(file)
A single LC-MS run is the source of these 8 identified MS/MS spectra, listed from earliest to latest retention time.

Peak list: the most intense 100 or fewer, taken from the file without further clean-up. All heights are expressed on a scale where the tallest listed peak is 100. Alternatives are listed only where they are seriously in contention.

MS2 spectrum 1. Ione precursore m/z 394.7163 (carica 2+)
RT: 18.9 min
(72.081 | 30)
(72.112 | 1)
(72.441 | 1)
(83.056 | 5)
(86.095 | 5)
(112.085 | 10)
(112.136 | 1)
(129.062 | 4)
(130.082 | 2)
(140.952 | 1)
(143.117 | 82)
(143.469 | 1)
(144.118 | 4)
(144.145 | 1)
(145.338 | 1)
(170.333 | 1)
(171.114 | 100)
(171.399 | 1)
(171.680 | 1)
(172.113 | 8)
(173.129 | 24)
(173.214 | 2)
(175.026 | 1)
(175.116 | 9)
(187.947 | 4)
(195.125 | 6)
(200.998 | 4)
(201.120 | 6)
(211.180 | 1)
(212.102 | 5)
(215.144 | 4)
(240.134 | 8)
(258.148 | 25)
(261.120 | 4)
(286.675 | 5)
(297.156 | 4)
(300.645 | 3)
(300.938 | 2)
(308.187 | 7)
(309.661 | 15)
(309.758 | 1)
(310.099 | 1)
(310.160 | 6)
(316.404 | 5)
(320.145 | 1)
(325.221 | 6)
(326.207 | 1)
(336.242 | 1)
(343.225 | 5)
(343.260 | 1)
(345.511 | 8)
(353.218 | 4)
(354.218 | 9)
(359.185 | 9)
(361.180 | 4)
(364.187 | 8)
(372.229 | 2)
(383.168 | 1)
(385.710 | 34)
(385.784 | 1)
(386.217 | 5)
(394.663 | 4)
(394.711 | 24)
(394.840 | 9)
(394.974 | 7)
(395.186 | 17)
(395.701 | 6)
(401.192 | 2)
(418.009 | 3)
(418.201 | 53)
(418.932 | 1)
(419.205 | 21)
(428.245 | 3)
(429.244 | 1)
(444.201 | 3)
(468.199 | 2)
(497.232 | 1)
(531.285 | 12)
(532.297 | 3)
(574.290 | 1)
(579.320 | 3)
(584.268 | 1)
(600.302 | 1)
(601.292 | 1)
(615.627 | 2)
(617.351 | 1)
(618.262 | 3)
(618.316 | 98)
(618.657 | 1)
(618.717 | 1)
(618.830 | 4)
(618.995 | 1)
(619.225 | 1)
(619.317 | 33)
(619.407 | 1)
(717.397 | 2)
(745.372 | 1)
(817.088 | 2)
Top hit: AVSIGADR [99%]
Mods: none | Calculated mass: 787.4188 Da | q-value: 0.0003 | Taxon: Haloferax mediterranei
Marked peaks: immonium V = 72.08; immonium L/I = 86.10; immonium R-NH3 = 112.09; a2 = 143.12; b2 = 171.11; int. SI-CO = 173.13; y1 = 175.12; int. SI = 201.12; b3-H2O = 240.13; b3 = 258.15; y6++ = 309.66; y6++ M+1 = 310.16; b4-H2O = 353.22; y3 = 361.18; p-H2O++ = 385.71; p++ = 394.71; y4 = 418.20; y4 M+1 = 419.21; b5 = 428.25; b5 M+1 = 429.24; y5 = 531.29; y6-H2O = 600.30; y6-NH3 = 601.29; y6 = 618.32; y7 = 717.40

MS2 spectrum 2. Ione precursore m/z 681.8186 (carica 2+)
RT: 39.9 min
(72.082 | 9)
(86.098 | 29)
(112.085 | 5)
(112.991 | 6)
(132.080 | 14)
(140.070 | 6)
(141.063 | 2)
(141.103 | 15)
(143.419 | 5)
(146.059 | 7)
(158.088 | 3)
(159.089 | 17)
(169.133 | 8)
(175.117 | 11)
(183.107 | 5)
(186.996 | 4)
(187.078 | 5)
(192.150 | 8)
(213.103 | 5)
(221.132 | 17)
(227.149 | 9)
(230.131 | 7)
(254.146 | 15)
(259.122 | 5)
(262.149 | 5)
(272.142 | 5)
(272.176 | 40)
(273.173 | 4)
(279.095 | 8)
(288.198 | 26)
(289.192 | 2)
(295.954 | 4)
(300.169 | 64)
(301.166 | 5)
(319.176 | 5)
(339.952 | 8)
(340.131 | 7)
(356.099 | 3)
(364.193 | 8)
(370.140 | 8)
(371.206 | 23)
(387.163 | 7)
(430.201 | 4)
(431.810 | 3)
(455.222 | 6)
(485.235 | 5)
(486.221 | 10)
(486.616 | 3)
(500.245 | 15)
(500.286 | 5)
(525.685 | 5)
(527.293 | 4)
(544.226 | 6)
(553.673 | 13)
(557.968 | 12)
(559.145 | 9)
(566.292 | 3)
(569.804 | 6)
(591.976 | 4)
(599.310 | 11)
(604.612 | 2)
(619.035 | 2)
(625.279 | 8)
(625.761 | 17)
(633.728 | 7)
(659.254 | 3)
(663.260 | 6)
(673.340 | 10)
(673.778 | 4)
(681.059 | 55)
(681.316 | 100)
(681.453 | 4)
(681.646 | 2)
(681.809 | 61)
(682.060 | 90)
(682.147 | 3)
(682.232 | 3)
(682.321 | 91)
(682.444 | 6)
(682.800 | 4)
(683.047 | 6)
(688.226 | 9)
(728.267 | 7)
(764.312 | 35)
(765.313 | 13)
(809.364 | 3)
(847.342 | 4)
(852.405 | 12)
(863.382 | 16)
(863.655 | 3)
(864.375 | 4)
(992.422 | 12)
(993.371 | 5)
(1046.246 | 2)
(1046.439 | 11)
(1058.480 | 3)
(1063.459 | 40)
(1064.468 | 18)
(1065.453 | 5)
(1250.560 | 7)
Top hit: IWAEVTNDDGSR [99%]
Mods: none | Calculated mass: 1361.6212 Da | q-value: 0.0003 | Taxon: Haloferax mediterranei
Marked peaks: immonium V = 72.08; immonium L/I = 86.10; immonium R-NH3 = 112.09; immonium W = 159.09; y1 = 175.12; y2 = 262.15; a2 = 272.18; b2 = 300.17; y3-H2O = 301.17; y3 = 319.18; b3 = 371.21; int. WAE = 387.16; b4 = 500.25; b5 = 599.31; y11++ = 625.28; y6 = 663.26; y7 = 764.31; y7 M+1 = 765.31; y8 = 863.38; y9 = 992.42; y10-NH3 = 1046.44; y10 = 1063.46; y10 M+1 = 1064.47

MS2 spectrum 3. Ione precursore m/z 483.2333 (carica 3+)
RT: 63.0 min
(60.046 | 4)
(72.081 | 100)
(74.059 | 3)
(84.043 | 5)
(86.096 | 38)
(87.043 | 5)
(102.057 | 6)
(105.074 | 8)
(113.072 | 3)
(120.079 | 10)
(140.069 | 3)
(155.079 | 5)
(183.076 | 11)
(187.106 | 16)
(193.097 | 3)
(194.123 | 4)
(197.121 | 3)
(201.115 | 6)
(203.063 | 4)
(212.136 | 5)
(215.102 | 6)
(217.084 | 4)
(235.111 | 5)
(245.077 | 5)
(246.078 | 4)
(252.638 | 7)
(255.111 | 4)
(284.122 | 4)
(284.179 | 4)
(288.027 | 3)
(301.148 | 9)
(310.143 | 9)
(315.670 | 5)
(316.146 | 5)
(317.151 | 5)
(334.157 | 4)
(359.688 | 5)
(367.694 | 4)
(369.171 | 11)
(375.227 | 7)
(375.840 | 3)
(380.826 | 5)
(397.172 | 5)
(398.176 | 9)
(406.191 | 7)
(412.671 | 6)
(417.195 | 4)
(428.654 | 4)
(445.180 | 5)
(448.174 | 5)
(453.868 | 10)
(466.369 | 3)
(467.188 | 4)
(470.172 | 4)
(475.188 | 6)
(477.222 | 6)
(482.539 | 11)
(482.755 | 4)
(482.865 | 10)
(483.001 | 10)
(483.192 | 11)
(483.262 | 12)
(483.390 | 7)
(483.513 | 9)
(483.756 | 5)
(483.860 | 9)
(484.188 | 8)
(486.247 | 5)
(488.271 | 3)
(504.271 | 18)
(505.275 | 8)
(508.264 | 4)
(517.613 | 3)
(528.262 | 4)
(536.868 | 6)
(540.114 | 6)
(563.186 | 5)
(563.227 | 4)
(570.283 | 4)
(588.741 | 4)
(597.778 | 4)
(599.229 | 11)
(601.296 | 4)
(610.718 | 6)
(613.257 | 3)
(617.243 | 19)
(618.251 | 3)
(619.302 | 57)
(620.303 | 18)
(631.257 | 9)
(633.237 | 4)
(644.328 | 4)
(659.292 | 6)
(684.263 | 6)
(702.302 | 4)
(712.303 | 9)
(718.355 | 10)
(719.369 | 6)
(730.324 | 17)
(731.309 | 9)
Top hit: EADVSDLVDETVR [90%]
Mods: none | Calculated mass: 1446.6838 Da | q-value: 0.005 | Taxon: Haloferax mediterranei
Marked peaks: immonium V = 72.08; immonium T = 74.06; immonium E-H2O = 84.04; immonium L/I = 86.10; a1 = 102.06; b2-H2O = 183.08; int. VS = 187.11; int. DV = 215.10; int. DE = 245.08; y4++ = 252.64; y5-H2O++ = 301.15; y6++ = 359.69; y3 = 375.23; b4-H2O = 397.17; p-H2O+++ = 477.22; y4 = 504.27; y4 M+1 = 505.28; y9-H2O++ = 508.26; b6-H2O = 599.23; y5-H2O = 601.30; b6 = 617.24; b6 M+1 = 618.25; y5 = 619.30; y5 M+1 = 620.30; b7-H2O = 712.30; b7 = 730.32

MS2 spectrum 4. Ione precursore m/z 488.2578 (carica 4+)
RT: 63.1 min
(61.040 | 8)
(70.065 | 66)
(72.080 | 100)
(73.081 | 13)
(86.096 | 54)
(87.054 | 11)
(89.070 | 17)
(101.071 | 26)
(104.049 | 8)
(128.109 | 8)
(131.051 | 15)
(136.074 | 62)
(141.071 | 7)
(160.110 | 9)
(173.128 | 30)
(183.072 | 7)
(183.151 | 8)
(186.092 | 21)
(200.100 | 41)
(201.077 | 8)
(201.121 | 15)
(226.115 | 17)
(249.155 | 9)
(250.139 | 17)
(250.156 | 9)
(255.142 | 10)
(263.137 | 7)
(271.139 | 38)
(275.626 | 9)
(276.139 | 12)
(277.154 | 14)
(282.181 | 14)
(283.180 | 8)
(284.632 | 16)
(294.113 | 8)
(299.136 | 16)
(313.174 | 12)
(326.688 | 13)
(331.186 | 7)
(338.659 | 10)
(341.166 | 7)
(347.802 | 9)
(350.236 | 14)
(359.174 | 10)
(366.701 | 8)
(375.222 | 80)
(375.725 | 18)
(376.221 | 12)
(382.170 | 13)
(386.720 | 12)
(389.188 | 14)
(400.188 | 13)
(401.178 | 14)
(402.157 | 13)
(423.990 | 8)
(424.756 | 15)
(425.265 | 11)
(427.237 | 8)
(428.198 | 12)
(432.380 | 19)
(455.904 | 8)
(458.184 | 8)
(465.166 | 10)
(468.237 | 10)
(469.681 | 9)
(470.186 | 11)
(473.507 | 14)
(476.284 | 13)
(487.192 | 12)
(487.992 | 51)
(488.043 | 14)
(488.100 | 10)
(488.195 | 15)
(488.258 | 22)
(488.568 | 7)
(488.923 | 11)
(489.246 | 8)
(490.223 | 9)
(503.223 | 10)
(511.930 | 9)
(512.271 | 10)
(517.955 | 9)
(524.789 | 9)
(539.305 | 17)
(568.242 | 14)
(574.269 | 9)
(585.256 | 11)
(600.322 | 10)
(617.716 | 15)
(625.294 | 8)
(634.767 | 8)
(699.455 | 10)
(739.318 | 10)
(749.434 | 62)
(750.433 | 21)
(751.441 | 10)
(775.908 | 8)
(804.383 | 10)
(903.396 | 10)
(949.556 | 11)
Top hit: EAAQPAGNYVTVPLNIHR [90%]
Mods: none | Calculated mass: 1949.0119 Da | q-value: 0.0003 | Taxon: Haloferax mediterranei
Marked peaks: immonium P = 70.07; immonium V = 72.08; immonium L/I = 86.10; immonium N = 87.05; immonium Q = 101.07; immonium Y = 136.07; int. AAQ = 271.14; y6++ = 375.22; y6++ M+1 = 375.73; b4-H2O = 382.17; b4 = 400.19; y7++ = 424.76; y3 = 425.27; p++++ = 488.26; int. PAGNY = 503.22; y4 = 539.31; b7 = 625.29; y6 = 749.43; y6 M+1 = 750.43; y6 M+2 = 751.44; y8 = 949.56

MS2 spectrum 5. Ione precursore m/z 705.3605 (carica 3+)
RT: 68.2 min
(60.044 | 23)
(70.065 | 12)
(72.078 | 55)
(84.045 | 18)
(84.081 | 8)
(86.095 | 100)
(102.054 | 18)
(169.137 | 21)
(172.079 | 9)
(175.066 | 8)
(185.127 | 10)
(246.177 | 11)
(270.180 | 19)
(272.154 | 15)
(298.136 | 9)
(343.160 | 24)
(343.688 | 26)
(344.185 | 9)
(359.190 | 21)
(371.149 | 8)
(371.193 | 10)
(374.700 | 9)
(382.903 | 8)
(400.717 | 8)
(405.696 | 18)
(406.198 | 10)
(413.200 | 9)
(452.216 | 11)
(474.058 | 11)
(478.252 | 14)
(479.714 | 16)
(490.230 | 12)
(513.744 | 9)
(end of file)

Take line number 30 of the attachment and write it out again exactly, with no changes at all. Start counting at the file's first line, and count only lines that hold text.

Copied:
(195.125 | 6)